Tag Archives: Lifecycle Management

Start Working with a Version Control System

Every so often I get asked about what to consider when introducing Continuous Integration (CI) to an organization. Interestingly though, most of the details discussed are about working with a version control system (VCS) and not CI itself. That is understandable because the VCS is the “gateway” for all developers. So here are my recommendations.

Use of Branches

It is important to distinguish between the goal (Continuous Integration) and the means (trunk-based development). Yes, it is possible to implement a system that facilitates frequent integration of code from various branches. On the other hand it is a considerably more complex approach than to simply work off trunk. So in most cases I would argue that simpler is better.

In any case I recommend to also look at using branches and can recommend this video on YouTube as a starting point. Whatever path you choose, it will always improve your understanding of the subject and you do not have to take my word for it.

Number of Commits

Most people that do not use a VCS will typically work through the day and create a file copy (snapshot-like) of their project in the evening just before they leave for the day. So it is a natural conclusion to transfer this approach like-for-like to the VCS. In practical terms this would mean to perform a single commit every day just before you go home. And the commit message would be similar to “Work for <DATE>” or “WIP”.

But instead of doing so, developers should commit as often as possible. In my experience 5 to 15 times for a full day of development work is a good rule-of-thumb. There will be exceptions, of course. But whenever you are far enough outside this ballpark-figure, you should analyze why that is.

Time to Commit

Instead of looking at time intervals, people should commit whenever the code has reached a stable state. Or in other words: It does not make sense to have people commit every 30 to 45 minutes. They should rather do this after e.g. having fixed a small bug (e.g. correction of a threshold). But for changes that require more than roughly 60 minutes of work, things need to be broken down. This will be looked at in detail in the next bullet point.

Especially when starting with a VCS, people will quite often miss to commit when they have completed a somewhat discrete piece of work. That is normal and happens to everybody. Even today, with more than ten years of experience on the subject, I still sometimes miss the point. Adding the step of committing a set of changes to your work routine, is something that really takes time. It is a bit like re-ordering your morning routine in the bathroom. Most people do things in the exact same order every day. Changing something there is just as difficult as performing a commit “automatically”.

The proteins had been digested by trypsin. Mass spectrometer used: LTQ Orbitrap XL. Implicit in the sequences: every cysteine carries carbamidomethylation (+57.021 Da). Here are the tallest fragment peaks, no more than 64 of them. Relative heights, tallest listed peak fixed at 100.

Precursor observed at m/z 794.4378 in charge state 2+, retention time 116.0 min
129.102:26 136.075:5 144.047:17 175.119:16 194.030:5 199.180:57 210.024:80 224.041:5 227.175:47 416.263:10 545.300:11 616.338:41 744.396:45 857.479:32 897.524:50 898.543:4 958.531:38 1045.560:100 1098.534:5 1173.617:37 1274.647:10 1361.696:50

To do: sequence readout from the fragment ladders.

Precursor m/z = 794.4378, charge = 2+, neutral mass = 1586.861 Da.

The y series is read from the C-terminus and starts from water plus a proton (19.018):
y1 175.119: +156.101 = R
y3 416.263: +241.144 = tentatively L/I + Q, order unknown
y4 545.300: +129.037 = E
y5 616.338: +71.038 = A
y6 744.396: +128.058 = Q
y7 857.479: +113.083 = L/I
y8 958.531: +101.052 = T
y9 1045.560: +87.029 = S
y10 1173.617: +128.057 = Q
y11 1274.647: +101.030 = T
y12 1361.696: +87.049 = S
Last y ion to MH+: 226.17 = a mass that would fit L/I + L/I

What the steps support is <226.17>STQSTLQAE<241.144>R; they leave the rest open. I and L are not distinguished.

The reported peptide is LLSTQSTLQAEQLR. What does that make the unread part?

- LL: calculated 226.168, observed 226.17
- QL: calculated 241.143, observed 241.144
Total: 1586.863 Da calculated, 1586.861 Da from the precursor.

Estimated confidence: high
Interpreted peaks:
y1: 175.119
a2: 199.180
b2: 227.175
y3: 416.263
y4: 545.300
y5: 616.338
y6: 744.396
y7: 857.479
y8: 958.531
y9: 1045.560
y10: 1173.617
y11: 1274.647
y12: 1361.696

What to do when you realize your miss, depends on the circumstances. If this is your personal pet project, you may just virtually slap yourself on the head and continue or do the infamous “WIP” commit. But if this a critical project for you organization and you collaborate with others, you need to undo the last couple of changes until you are back where you should have performed the commit in the first place. Yes, this is cumbersome and feels like a waste of time, especially if you are working under time pressure, i.e. always.

But there is no alternative and anyone who says differently (typically project managers without a solid background in software development) is just completely wrong. Because you need to be able to understand exactly who performed what change to the code base and when. But with messy commits this will not work in practice. Or to rephrase in management speak: It is much more time-consuming and error-prone to go through untidy changes every single time you try find something in the VCS, than to spend the effort only once and correct things. 

Split Up Larger Work Items

In many cases the effort to implement a new feature or fix a really nasty bug will exceed let’s say 60 minutes. In those cases the developer should have a rough a plan how the overall work be structured. For a new feature this could mean something like:

  1. Add test-cases that pass for the current implementation
  2. Re-factor in preparation without changing behavior
  3. Add test-cases for new feature
  4. Implement first half of new feature but ensure that it cannot be executed yet (think feature-toggle here)
  5. Finish new feature and enable execution

Working Code

The example above for how to structure the implementation of something larger has a critical aspect to it. Which is that at every point in time the code in the VCS must be in a consistent and operational (=deployable) state. If things look different (i.e. some parts are not working every now and then) in your development environment, as opposed to the VCS, that is ok. Although it has proven to make life easier when both the VCS and your environment do not stray too far apart from each other.

What I discovered for myself is that the approach has a really nice by-product: cleaner and more stable code. In hindsight I cannot say when this materialized for me. So there is a small chance that from a clean code perspective things got worse before they got better. But my gut feeling tells me that this was not the case. Because an always-working code also means a better structured code, which is by definition more stable due to reduced complexity (relative to a messy codebase).

Fix Immediately

This has been written about many times and I merely mention it for completeness here. Whenever a change breaks the code, and thus causes automated tests to fail, the highest priority is to get things back into a working state. No exceptions ever!

When NOT to Commit

A VCS is not a backup system for your code but a VCS. This also means that you should not simply commit at the end of the day before you go home, unless your code happens to be in a working state. Otherwise, if you feel the need or are obliged to do so, have a backup location and/or script that handles this. But please do not clutter the VCS with backups.